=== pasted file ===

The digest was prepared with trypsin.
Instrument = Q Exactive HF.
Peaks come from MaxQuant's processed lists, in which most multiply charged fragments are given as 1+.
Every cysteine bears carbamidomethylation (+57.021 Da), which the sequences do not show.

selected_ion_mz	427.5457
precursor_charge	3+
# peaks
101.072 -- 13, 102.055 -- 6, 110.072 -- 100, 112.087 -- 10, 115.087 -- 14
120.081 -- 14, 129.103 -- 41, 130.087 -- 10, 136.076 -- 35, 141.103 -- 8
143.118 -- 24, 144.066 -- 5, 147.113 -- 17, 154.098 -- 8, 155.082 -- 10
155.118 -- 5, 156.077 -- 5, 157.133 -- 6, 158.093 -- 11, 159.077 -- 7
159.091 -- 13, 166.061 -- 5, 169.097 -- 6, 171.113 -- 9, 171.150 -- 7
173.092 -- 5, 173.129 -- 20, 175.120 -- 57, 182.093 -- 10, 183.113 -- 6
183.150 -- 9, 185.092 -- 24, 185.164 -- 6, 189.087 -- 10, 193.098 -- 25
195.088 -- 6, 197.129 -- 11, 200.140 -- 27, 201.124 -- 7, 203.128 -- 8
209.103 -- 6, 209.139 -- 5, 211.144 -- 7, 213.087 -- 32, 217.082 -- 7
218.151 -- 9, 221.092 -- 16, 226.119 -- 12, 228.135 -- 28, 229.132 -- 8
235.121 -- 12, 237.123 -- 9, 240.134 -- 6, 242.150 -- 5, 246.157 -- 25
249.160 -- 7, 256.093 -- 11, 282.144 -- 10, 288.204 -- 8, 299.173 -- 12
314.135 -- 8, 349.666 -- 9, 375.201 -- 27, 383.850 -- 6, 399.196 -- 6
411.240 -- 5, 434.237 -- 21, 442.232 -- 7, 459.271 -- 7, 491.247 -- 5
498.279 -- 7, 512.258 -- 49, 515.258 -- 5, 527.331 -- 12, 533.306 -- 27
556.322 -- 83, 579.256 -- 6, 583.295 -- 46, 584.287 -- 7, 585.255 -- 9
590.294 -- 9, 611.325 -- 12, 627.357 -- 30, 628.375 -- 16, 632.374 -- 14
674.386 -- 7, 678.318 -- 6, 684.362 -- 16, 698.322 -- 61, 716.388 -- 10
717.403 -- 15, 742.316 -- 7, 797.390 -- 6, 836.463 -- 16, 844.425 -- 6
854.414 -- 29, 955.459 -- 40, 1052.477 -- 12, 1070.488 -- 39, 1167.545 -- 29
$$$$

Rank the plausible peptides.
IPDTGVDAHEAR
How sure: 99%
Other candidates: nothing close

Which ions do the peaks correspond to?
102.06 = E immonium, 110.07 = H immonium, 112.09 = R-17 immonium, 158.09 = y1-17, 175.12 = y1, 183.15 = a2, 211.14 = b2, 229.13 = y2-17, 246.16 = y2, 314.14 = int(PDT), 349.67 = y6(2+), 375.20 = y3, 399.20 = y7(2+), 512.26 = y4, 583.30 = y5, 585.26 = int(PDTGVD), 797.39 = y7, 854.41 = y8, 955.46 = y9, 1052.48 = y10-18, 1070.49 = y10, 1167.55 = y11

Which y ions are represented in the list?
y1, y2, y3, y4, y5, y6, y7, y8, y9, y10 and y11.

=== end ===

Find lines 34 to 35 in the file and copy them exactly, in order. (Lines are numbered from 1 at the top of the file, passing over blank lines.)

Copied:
102.06 = E immonium, 110.07 = H immonium, 112.09 = R-17 immonium, 158.09 = y1-17, 175.12 = y1, 183.15 = a2, 211.14 = b2, 229.13 = y2-17, 246.16 = y2, 314.14 = int(PDT), 349.67 = y6(2+), 375.20 = y3, 399.20 = y7(2+), 512.26 = y4, 583.30 = y5, 585.26 = int(PDTGVD), 797.39 = y7, 854.41 = y8, 955.46 = y9, 1052.48 = y10-18, 1070.49 = y10, 1167.55 = y11

Which y ions are represented in the list?